Jennifer99 posted 7/7/2013 09:19 AM

My IC made it clear that what I was going through with WH was abuse and unacceptable and what was I going to do about it from get go. She didn't use the term abuse, I think likely looking down the road thinking I might want to stay but I really saw where she was going. She was all for me and he was what he was, we didn't label him but what his actions were doing to me.

It really helped me feel uncrazy again after years of gaslighting.

It also empowered me enough to start to accept that I wasn't broken, I was reasonable and strong enough to handle all this.

I'd say time for a new IC. I could see where maybe a MC would want to not put all "blame" on one person and instead ask each party to reflect on what they could have done differently for some growth and what they may do differently from then on. This is why I am adamant that WH needs IC before we do MC. My only worry is he'll totally have his IC snowed for so long my kid would be graduating h.s. before we would ever get to MC.

realitybites posted 7/7/2013 09:26 AM

I very much agree with you. Until society itself sees this as not the BS's fault, that the A and their choice to have an A is the WS then unfortunately it will continue.

It is accepted abuse. But it is also accepted by the BS. Meaning if you do not have a fully transparent fully remorseful WS and you have not set your boundries then you yourself in essance are accepting the abuse.

blakesteele posted 7/7/2013 09:32 AM

Reality bites......sad but true words. But then I come back to my vows and my decisions. Am I now to take the "worse" part out of "for better or worse"....basically make the same choice as my wife did? I would say yes if she continued to cheat...but right now she is not.

[This message edited by blakesteele at 9:35 AM, July 7th (Sunday)]

Skan posted 7/7/2013 13:13 PM

My MC told FWH from the get go, that there was no point in trying to heal the marriage until FWH took full responsibility and figured out why he thought it was OK to do what he did. He worked on us having methods of communication with each other, dealt with issues that we both had with the marriage and gave us a safe place to express them, however he was very clear and blunt that no matter what issues we might have had, infidelity was NOT an accepted way to deal with those issues and any justification of having the affair because of those issues would not be tolerated. We explored our problems and how we felt about them and how they contributed to the estrangement of our marriage, but the unspoken unless needed reality in the room was that the problems could and should have been handled a different way.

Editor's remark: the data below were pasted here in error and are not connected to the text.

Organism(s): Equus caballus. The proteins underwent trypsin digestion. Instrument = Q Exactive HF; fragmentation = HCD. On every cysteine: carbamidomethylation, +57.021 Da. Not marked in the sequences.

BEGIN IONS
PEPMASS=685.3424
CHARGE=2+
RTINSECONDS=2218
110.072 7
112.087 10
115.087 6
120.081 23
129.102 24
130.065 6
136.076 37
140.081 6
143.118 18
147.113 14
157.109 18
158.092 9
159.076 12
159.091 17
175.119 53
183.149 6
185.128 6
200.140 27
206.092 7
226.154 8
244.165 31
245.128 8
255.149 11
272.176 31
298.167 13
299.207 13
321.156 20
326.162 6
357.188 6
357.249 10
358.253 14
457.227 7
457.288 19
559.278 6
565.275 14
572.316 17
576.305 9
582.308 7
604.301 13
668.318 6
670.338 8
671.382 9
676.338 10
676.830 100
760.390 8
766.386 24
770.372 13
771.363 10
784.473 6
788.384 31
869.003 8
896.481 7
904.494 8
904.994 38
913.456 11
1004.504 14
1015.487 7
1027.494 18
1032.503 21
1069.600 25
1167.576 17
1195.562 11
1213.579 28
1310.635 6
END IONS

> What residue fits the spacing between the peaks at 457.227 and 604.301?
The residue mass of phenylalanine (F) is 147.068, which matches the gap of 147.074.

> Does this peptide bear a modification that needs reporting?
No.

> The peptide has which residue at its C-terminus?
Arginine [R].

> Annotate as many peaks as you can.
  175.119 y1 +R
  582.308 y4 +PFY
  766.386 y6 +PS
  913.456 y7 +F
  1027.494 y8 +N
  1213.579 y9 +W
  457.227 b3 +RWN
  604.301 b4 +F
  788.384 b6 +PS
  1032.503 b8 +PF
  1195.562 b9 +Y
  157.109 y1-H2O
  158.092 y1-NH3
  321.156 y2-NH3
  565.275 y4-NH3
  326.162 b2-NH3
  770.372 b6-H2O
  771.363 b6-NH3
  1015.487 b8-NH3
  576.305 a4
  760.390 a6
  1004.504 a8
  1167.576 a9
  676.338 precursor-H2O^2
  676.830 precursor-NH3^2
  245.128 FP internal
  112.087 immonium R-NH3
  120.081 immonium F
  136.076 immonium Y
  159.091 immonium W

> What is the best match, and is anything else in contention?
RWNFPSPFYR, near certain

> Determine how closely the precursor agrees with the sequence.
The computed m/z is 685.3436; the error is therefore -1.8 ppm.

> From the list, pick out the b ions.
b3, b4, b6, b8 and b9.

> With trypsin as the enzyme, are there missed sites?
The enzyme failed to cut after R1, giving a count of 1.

And yes, I agree with you blakesteele. Too many people see this type of abuse as the exception to the rule that you never condone abuse in a marriage.

tushnurse posted 7/8/2013 07:37 AM

As far as it being accepted by society it really is a double edged sword. Many of us choose to keep the A quiet, not tell family friends and loved ones because we dont want to taint our relationships with these people. IT does suck a big one. The thing that I found soooo interesting is that when you do start to share your story, and let people know you find it to be a very common thing. And has been a very common thing going as far back as I can find people to discuss this issue (folks in their 80's). Back then marriages either functioned dysfunctionally when it was discovered, or they did the hard work of R mainly on their own. Then in the late 60s-70s it became much more socially acceptable to D, and we saw those rates skyrocket, I am willing to be 90% of marriages that end in D have some infidelity in them at some point.

Anyway, I guess my point is, many people (OUTSIDE OF THE MEDIA) find it unacceptable, and understand the total devistation it creates, however many people again, choose NOT to divulge what has happened, and therefore it's a silent abuse that is rampant. It has been this way for a very long time.